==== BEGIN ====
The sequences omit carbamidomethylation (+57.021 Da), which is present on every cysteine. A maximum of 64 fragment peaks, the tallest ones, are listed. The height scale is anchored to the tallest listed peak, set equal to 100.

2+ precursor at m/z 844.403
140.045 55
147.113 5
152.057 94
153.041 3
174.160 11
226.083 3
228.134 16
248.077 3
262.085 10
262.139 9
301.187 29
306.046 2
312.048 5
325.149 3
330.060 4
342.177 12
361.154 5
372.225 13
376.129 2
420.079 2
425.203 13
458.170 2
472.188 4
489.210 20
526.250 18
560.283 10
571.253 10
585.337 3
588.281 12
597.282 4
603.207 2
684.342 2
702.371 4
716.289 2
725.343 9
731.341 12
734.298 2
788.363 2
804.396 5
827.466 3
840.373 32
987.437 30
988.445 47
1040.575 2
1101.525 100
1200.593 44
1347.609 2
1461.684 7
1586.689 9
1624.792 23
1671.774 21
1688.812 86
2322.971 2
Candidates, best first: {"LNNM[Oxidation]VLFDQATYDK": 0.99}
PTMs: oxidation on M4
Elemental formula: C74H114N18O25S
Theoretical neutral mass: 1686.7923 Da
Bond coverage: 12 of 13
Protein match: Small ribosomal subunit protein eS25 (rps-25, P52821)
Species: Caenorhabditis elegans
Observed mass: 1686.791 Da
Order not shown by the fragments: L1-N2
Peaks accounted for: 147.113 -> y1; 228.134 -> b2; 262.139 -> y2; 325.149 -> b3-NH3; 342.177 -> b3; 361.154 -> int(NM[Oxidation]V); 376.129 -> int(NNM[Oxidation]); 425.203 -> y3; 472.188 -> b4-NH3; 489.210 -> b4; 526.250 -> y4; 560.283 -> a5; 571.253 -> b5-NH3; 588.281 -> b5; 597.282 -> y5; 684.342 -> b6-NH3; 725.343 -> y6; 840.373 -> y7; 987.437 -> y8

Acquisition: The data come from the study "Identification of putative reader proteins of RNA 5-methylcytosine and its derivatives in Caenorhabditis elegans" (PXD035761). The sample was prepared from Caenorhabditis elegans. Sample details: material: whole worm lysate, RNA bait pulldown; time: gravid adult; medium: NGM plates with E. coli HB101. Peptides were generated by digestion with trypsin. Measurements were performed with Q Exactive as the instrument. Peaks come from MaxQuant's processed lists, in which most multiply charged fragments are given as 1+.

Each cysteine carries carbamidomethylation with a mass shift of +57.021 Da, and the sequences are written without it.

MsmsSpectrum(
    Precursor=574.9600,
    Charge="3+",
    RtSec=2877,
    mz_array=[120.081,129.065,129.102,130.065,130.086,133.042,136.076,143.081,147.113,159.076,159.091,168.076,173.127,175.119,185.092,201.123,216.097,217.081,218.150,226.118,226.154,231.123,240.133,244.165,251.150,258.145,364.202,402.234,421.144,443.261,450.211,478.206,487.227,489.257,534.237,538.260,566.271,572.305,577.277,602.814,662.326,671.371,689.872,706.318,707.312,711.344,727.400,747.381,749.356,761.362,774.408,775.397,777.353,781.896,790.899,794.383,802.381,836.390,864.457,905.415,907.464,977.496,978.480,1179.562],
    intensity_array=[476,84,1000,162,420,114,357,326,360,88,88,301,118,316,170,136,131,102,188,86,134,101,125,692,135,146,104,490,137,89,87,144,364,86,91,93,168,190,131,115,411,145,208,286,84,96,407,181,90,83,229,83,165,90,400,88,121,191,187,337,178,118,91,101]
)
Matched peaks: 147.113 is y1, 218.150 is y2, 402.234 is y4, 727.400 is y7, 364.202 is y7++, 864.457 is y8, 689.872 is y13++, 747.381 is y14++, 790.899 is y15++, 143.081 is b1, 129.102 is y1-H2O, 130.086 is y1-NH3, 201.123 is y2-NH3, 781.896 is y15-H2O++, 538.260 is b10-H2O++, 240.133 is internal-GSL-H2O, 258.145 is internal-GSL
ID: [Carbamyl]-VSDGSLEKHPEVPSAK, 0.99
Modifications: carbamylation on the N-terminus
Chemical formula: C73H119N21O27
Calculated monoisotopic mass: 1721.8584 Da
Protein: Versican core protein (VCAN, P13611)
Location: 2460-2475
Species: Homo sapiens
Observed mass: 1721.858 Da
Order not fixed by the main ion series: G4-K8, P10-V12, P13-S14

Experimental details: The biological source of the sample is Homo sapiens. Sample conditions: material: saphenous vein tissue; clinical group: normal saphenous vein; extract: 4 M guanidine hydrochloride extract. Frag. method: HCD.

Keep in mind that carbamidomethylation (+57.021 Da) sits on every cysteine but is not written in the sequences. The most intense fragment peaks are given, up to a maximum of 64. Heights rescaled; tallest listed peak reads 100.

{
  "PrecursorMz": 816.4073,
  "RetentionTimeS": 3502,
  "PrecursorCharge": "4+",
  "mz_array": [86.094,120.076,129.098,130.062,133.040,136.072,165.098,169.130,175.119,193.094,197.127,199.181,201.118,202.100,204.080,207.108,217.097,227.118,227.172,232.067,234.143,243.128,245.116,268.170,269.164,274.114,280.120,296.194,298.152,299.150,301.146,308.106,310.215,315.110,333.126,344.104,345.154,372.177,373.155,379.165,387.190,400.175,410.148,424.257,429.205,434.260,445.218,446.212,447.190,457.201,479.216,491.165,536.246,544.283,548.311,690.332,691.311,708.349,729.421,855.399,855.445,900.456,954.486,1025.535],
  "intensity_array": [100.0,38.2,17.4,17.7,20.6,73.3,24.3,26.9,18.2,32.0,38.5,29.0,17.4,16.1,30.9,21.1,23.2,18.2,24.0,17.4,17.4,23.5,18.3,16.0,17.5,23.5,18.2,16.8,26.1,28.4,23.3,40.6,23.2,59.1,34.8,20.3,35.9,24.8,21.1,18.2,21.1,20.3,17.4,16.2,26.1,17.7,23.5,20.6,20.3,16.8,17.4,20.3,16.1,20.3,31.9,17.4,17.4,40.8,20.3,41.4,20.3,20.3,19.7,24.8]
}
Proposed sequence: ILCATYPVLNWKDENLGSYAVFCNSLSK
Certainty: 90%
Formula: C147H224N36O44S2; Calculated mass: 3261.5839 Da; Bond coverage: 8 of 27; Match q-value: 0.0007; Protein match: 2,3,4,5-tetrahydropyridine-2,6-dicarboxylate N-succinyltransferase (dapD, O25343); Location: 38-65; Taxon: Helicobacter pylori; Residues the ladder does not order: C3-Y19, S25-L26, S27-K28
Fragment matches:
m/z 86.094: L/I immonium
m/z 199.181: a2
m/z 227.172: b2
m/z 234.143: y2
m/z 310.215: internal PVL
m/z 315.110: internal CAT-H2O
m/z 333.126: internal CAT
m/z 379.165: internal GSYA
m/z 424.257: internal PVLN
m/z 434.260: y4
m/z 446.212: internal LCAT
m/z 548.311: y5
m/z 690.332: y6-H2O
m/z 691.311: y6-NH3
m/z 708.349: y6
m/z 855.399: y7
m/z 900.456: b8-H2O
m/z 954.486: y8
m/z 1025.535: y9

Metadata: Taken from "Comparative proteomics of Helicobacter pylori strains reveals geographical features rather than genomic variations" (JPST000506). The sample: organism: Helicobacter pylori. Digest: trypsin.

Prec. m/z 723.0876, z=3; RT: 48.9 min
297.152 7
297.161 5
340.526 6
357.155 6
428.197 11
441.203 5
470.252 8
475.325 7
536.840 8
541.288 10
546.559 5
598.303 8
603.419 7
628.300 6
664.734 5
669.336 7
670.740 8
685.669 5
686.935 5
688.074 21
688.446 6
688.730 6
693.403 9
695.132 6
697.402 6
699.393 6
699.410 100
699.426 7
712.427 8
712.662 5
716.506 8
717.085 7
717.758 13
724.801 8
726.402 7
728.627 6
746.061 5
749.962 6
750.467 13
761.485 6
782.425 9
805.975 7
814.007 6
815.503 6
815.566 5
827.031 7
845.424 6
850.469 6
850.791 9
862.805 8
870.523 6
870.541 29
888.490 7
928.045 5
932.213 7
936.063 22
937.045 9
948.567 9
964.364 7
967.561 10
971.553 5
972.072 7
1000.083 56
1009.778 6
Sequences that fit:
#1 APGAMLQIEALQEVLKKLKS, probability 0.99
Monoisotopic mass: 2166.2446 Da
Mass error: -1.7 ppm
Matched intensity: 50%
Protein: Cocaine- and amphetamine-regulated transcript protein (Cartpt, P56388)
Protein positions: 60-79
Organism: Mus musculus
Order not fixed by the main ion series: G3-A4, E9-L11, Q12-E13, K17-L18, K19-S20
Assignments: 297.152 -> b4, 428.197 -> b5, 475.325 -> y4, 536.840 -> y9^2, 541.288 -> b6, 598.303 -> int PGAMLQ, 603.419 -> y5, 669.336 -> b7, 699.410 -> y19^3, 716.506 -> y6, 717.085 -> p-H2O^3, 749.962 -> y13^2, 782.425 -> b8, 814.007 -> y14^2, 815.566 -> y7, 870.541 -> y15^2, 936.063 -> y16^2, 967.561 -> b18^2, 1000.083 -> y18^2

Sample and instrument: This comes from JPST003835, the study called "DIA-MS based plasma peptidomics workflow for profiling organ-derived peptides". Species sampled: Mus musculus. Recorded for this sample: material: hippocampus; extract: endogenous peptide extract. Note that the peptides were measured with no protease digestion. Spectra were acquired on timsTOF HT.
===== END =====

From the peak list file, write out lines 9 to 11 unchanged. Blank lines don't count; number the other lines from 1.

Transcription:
228.134 16
248.077 3
262.085 10